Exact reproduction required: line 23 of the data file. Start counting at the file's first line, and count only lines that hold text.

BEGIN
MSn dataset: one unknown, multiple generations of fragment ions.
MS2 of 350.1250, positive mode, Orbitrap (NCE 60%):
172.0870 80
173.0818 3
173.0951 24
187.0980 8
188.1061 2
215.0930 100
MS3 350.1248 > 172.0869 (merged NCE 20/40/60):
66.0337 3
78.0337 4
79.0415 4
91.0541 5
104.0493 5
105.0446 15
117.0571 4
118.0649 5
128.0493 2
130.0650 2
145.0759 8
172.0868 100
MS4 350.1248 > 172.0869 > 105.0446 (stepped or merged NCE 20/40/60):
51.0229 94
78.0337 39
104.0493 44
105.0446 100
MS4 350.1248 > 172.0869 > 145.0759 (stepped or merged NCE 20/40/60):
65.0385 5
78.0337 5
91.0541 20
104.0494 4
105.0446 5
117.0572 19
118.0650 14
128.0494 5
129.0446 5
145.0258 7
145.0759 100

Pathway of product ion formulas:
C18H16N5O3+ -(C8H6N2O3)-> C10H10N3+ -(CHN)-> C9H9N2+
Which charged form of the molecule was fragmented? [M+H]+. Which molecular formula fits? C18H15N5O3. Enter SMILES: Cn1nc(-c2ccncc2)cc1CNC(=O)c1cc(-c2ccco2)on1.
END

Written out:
51.0229 94